Trump may not have many articulated policy positions, but his stance against TPP has been consistent and (unsurprisingly loud). Reich is right: to the extent that platforms mean anything at all, this will be used by Trump to pitch Democrats as sell-outs to American workers.
And the notion that voters won’t react against TPP is insulting. Sure, they may not know how specifically bad TPP is, but workers do know that NAFTA sucked. And Trump is certainly capable of equating the two.
Whoever this person is, by nature of being a Hillary advisor, he or she is supposed to be a technocratic elite. But this is idiotic, both from a policy and a political perspective.
What would an economics for the left look like? It seems to me that it requires two things. First, it needs an economic theory derived from a close observation of the way the US economy actually behaves, and which creates a framework in which society can choose its goals and implement them effectively and as efficiently as possible. Second, it requires a leftist program, one clearly differentiable from the program of the conservatives and neoliberals which has so miserably failed millions of us, and one that people can understand and can see how it would make for a better world.
At the beginning of the 20th Century, the productive sector was dominated by a small group of capitalists who were primarily industrialists and financiers. Their control was secured by both federal and state governments in the name of protecting property rights and preventing Socialism. The interests of the rest of the people were for the most part ignored by the government. On the rare occasions when some piece of protective legislation was passed the courts struck it down. When a strike threatened the profits of the capitalists, the courts were quick to legitimate the use of force by governments. Eventually there was a small but effective Socialist Party. The capitalists responded by conflating Socialism with Anarchism and Communism, leading to the Palmer Raids, the jailing of the Socialist leader Eugene Debs, and other actions to crush all opposition to the dominant capitalist ideology.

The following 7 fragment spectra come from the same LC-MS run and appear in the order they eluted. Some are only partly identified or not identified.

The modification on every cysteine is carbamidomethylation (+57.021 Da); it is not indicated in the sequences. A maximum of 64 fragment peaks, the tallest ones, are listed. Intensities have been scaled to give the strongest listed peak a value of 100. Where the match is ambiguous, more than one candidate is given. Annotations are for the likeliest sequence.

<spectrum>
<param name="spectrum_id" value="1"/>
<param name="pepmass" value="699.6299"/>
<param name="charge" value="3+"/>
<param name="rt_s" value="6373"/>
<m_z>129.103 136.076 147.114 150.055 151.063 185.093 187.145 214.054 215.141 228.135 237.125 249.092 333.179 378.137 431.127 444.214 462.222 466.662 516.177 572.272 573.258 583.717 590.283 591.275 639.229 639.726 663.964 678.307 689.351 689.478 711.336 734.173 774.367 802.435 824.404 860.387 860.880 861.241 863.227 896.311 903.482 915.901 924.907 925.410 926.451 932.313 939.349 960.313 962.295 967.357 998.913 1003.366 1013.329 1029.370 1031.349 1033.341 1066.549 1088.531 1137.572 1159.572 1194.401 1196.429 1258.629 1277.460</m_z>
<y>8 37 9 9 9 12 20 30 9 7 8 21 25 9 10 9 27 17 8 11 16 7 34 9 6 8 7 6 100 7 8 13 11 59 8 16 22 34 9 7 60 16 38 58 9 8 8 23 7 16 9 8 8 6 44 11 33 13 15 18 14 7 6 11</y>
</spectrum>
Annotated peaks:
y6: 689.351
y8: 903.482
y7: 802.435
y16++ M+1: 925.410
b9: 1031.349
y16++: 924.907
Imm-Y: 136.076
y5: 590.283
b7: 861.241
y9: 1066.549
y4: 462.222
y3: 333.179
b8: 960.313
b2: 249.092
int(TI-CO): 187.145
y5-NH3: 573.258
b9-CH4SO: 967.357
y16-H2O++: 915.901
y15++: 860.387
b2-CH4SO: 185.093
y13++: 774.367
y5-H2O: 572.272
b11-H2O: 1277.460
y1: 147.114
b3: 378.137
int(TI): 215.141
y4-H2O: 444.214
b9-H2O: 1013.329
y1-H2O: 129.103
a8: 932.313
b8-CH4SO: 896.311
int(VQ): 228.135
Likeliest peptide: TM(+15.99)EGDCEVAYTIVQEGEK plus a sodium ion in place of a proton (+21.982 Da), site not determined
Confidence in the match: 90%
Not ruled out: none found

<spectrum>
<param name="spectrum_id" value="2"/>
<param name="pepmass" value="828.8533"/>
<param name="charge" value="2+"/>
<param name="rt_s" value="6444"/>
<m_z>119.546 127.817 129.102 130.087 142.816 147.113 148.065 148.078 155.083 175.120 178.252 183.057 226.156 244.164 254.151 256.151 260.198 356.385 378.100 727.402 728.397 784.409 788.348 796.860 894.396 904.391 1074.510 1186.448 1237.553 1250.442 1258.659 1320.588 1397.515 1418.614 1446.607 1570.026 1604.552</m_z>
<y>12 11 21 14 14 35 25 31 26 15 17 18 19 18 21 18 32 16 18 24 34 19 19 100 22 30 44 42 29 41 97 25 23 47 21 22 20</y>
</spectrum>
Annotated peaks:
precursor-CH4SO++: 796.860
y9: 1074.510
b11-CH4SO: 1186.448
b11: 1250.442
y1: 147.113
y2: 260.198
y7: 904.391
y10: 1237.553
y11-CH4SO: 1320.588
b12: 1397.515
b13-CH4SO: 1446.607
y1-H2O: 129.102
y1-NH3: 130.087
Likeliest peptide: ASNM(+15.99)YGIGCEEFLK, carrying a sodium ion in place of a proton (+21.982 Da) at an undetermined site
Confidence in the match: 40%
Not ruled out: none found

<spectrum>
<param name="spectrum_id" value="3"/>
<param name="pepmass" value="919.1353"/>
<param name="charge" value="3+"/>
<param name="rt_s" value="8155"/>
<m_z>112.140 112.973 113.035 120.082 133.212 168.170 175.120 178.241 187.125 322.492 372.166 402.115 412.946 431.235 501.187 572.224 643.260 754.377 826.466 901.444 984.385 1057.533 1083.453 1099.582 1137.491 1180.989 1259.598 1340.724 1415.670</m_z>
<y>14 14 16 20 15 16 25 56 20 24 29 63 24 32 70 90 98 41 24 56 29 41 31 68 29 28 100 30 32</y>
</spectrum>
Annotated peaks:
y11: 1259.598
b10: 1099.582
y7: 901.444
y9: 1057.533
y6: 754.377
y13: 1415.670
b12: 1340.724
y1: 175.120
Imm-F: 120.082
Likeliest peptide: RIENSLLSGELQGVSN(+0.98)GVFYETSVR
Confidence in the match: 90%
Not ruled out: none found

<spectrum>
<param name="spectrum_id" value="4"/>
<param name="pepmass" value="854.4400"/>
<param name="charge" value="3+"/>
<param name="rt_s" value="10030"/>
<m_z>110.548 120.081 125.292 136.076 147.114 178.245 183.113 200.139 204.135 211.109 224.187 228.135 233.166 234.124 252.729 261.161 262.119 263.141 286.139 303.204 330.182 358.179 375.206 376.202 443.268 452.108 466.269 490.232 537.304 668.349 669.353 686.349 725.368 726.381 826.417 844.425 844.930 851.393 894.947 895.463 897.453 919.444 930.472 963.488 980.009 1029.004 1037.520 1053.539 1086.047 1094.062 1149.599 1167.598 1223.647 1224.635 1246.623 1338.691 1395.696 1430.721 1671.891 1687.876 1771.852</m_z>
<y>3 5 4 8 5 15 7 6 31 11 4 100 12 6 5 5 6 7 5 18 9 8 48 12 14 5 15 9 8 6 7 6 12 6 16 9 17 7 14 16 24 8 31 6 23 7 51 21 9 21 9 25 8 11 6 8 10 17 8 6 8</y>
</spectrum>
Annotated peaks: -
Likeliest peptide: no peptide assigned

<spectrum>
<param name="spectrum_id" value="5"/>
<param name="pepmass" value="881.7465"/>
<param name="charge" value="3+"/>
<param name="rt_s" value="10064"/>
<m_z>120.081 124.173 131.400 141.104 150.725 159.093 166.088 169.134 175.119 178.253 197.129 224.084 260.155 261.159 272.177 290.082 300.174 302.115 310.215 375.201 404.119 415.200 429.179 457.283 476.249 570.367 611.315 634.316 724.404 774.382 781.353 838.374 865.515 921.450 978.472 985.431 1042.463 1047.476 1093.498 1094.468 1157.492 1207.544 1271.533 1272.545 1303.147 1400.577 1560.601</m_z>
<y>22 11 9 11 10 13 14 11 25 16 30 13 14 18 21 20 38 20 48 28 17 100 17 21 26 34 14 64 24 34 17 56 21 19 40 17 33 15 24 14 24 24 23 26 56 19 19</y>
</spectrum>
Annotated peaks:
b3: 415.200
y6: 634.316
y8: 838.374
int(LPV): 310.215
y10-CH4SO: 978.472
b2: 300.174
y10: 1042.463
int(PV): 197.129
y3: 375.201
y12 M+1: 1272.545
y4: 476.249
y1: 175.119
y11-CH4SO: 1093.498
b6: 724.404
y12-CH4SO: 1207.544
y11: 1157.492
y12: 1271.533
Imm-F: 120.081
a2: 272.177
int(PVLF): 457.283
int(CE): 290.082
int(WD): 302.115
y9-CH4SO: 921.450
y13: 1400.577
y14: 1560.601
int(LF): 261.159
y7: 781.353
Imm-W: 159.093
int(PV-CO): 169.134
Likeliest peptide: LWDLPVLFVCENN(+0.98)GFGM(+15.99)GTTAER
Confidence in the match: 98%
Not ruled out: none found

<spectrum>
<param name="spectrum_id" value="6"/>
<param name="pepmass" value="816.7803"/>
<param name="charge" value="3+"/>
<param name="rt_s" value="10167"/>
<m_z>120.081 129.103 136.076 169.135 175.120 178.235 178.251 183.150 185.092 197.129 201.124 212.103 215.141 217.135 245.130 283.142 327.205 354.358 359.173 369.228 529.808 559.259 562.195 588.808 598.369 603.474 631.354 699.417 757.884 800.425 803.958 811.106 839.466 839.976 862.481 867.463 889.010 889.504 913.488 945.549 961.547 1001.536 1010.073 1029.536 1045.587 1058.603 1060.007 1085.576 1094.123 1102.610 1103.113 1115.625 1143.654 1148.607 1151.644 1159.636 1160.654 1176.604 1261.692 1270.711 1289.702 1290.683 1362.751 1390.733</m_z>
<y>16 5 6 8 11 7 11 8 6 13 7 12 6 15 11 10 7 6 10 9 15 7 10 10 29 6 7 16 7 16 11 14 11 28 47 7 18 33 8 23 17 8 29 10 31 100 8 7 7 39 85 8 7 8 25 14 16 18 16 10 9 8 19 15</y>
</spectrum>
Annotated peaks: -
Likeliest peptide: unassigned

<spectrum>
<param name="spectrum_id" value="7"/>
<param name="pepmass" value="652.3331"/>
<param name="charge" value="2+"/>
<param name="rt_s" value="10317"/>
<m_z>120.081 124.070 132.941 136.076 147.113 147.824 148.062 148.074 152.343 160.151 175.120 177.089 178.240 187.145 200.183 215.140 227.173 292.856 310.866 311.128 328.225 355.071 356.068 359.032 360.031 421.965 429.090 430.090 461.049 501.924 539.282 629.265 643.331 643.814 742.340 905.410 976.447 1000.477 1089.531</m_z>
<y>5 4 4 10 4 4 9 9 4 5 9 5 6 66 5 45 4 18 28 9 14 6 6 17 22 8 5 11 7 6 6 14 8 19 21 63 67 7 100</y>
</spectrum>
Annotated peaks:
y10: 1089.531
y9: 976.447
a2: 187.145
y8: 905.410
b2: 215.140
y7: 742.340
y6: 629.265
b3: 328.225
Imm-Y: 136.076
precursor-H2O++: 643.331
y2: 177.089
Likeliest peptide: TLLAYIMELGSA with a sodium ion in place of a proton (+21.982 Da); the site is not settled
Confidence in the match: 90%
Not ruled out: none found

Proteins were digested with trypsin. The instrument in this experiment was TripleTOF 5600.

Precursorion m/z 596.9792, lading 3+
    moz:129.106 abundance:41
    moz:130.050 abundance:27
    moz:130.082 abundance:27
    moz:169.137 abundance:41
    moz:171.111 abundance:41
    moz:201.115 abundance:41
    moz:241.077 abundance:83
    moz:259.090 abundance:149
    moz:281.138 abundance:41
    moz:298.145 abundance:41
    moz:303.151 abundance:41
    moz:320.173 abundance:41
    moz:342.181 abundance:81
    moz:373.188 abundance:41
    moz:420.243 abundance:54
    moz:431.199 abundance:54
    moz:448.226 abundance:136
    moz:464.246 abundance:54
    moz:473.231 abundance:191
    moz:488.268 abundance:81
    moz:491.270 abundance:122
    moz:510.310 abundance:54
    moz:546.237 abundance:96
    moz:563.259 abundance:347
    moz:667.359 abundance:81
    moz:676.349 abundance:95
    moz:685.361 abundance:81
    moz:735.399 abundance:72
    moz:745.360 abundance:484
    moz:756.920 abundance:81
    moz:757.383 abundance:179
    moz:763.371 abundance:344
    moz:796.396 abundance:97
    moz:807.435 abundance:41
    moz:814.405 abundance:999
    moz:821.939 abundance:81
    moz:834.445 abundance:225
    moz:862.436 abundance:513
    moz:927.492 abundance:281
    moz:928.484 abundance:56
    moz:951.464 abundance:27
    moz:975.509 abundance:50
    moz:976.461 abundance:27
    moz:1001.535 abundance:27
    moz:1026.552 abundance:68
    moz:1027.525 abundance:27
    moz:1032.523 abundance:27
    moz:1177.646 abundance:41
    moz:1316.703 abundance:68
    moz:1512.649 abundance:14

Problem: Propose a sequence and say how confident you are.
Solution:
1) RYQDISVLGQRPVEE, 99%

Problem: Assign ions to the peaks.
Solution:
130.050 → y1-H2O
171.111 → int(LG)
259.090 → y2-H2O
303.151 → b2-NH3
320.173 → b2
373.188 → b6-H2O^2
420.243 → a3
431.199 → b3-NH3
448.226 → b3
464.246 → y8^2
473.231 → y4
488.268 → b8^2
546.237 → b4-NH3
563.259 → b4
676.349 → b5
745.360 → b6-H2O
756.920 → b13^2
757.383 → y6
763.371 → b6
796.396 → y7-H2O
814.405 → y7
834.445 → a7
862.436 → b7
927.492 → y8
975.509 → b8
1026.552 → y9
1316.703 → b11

Socialism came back in a milder form during the Depression, leading to the New Deal under FDR. Many of the major changes were made possible by fear of the Communists, particularly their support of the rights of African-Americans. That fear became stronger during WWII, and the Democrats purged Socialists from their party, starting with Henry Wallace, and the labor unions purged every last Communist and Socialist after the War. That left economics to a temporarily chastened breed of capitalists. By the 1950s there was no effective left opposition to capitalism. What C. Wright Mills called the Capitalist Celebration took over all economic discourse, and with no opposition, it was easy for a new breed of capitalists to push for the Gilded Age form of capitalism which we now call Neoliberalism.
The economic theory underlying this ideology had its roots in the 19th Century. William Stanley Jevons, one of the inventors of the theory of marginal utility and one of the first people to use the mathematical method in economics, wrote in The Theory of Political Economy, § 1.29 (1871).
I wish to say a few words, in this place, upon the relation of Economics to Moral Science. The theory which follows is entirely based on a calculus of pleasure and pain; and the object of Economics is to maximise happiness by purchasing pleasure, as it were, at the lowest cost of pain.